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The One-Person Household: A Consequence of the Isolated Nuclear Family?
John C. Belcher
Journal of Marriage and Family
Vol. 29, No. 3 (Aug., 1967), pp. 534-540
Published by: National Council on Family Relations
Stable URL: http://www.jstor.org/stable/349599
Page Count: 7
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The number of people living alone is increasing much more rapidly than the total population of the United States. In the period since 1960, approximately one-third of all new households contain but one person. Data from the one-in-a-thousand sample of the 1960 Census of Population are analyzed to determine the demographic characteristics of the one-person household as well as to formulate explanations for their increase. The hypothesis is advanced that the primary reason for this increase is the dominance of the small nuclear family.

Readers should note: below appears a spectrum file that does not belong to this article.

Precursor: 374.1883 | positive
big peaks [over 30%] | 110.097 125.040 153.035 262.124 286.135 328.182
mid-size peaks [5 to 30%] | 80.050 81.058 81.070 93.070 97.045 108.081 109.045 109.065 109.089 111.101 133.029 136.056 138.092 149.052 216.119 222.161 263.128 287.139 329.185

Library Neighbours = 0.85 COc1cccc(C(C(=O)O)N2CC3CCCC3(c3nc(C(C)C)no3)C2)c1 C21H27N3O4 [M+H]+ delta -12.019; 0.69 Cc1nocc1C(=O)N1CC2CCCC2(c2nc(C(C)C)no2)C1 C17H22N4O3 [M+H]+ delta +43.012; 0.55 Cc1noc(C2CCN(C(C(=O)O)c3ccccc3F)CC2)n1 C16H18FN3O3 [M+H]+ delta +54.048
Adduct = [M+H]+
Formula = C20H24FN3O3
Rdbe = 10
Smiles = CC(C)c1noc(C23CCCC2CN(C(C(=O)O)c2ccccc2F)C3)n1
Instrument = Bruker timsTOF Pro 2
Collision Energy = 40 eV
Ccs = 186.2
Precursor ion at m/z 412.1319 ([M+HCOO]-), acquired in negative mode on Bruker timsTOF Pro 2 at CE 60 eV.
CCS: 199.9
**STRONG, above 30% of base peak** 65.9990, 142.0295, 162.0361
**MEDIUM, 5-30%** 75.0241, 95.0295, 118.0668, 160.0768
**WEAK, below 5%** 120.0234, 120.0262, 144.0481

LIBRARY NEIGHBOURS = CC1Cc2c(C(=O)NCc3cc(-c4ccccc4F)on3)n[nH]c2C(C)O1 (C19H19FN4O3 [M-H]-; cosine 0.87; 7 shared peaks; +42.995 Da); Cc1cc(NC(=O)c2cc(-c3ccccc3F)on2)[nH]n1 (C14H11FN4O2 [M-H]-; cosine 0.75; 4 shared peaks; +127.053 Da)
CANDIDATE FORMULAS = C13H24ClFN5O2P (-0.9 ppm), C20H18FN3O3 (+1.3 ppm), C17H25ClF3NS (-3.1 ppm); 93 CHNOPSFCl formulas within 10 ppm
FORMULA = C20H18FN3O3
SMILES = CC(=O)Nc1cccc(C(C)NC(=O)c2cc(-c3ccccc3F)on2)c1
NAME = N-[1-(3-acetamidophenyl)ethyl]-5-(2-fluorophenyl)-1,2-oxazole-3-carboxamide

Journal of Marriage and Family © 1967 National Council on Family Relations